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How to Win Friends & Influence Social Media, Part 2

We’re going to do a short series on Dale Carnegie’s How to Win Friends and Influence People.  If you don’t have the book, the link has a way to buy it and/or download it straight to your Kindle.  If you need another version, Google is your friend.

The introduction to this book study can be found at How to Win Friends & Influence Social Media.

Part 1 of the book is the first 3 chapters.  They contain “fundamental techniques” in handling people.   If this book were written in 2012 with an attitude problem, these chapters would be “if you screw these up, you deserve to fail.”   The basic principles of social media are similar.  If you screw these up, you’re in the wrong industry.

1) If you want to gather honey, don’t kick over the beehive.

Principle 1 – Don’t criticize, condemn or complain.

What does Carnegie mean?  After a few stories he explains it simply:

Criticism is futile because it puts a person on the defensive and usually makes him strive to justify himself. Criticism is dangerous, because it wounds a person’s precious pride, hurts his sense of importance, and arouses resentment.

People resent criticism.  They don’t applaud you being right, they resent being told they are in the wrong.  If you want the honey, you want the bees working with and for you and the hive in an upright and locked position.  Criticism is best left for others.  Yes, you will need to vent at someone again in your life, criticise someone’s choices or complain about how someone handled their business.  Just know that it isn’t winning you any friends.  Your friends will be those you see past their flaws.  Your own friends see past yours.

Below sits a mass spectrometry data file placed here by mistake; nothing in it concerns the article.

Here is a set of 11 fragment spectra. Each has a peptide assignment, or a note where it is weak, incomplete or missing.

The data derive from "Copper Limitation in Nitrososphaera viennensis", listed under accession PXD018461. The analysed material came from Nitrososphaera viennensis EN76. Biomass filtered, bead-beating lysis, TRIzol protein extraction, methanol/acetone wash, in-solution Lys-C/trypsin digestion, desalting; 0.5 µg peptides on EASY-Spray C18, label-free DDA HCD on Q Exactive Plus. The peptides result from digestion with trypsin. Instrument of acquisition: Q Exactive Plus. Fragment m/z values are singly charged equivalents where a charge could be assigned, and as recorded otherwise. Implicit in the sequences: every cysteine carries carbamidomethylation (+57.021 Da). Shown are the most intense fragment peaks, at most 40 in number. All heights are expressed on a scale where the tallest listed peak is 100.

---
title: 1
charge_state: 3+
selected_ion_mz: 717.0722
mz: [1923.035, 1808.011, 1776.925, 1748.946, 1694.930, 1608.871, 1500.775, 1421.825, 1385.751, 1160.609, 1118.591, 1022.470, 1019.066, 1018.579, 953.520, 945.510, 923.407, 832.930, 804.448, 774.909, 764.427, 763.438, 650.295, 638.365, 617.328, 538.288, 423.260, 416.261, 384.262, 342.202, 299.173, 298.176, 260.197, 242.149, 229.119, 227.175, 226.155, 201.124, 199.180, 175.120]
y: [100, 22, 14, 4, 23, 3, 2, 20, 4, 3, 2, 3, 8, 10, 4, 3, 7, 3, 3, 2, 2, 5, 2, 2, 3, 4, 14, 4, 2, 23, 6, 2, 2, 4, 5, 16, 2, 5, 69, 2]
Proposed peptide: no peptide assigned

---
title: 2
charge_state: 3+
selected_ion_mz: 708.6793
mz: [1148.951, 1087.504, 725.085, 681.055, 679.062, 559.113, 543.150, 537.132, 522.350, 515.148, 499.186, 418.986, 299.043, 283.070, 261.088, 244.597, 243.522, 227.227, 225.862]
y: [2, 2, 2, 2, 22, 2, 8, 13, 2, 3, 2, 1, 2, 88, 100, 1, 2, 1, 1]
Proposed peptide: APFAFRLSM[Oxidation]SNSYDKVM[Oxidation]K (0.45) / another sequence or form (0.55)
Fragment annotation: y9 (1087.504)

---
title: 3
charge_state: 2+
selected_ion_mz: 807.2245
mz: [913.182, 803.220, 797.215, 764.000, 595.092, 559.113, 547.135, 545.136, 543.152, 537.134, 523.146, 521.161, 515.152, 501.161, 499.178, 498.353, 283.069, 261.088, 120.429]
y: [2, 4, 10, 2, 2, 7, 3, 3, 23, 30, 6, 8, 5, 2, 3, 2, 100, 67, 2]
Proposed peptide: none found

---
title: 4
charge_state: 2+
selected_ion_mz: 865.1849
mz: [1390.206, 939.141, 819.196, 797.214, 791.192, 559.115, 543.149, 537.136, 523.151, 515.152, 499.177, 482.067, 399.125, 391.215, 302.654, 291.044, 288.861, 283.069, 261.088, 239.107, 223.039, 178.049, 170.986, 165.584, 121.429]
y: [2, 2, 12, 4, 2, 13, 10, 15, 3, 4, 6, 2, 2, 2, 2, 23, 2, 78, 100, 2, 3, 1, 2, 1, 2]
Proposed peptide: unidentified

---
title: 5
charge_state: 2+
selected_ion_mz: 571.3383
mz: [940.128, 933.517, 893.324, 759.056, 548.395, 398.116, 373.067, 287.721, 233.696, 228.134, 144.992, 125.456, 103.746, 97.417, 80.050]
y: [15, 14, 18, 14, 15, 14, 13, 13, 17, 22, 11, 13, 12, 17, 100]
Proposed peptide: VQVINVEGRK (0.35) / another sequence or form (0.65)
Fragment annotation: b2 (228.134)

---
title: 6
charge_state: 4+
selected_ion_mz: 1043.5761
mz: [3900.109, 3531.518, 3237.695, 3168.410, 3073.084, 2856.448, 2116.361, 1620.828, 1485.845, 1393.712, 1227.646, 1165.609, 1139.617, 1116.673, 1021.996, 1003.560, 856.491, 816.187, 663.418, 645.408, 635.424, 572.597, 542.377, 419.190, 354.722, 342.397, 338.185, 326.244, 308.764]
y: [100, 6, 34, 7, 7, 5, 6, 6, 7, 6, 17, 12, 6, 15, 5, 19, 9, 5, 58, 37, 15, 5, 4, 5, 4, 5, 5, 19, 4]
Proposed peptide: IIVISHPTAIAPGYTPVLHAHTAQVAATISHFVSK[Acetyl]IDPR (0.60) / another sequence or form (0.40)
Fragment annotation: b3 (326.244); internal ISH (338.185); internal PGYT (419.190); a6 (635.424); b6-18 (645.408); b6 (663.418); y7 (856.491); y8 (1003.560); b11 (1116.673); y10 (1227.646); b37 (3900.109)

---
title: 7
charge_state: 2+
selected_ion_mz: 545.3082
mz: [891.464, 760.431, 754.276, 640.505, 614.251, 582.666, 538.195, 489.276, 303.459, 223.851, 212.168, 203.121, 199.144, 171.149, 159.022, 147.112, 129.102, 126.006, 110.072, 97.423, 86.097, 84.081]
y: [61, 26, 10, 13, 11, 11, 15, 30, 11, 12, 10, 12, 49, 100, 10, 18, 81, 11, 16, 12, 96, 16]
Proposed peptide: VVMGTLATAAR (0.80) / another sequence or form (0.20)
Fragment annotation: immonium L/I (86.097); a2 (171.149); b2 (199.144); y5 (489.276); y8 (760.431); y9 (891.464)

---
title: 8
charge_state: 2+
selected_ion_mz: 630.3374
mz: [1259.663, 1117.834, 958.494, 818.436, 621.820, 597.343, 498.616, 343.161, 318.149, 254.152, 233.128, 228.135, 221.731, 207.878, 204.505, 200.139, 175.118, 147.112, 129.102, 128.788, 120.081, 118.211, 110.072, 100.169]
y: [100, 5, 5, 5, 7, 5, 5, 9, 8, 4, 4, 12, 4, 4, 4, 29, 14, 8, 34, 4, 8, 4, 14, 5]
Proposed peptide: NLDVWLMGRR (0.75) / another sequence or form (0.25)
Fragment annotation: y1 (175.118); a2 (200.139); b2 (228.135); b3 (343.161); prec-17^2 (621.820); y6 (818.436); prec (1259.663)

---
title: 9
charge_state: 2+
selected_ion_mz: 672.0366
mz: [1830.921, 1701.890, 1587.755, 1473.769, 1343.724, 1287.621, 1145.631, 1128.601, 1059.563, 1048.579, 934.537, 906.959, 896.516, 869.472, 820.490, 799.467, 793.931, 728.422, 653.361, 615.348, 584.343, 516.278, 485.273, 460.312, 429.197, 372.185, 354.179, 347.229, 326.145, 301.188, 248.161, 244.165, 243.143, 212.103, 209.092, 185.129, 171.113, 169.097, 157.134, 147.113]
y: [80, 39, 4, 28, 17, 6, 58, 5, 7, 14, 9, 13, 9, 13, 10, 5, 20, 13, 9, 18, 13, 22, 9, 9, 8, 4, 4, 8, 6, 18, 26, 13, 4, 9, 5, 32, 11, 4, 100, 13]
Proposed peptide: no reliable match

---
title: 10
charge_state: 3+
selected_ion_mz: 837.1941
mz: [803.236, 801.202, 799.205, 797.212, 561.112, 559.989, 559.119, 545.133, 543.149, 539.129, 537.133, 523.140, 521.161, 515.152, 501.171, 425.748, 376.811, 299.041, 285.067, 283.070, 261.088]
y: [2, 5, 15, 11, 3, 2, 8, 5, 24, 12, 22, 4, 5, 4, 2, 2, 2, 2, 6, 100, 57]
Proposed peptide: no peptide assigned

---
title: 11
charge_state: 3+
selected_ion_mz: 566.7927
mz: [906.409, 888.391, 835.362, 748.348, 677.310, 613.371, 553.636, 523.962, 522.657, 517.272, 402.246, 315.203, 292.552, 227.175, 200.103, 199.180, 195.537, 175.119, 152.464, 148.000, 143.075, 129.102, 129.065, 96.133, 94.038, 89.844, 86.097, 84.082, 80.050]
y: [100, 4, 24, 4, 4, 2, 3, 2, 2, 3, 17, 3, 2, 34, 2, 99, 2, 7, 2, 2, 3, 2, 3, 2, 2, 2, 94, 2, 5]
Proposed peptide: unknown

Criticism is what happens when you decide to be someone else’s arbiter.  You can criticize and grow a following – see Simon Cowell or Siskel & Ebert.   Their followers are not the ones they criticize, however.  Fans often love Cowell’s brash, abrasive criticism.  How do you think both Chris Sligh AND Ryan Secrest felt as the butt of his jokes?  How to win friends?  Not exactly.

2) The Big Secret of Dealing with People

Principle 2: Give honest and sincere appreciation.

This is the first time in the book Carnegie mentions a frequent topic: “Dr. Dewey said that the deepest urge in human nature is “the desire to be important.”

In a nutshell, that’s what people want.  We talked about it a little in the introduction post.  People become interested in you when you are genuinely interested in them.  Have you posted on a forum before?  The first time nobody cared what you said.  The second, third, fourth … you’re barely making waves.  If you went and commented on a bunch of their posts over a week or two, then posted your first original post – how would that go?  You’d be in a conversation with far more people.

Carnegie writes a story about a husband and wife which illustrates this principle.   The wife asks for “6 things” the husband would like to change about her.  He instead sends her 6 roses with a note that says there is nothing to change.  Would this not change the entire direction of many marriages?  If you could look beyond a flaw like “he eats too much” or “she forgot to pack drinks in the cooler” and note the appreciation you have for what someone has done positively?  When was the last time you gave a positive compliment on anything other than looks or someone’s home?  Try that for today’s homework.  Tell someone how they’ve positively impacted you.  This is not about fake, unbelievable flattery.  Social media, and friendship, is about making an honest connection with someone you like and admire and want to be liked and admired by.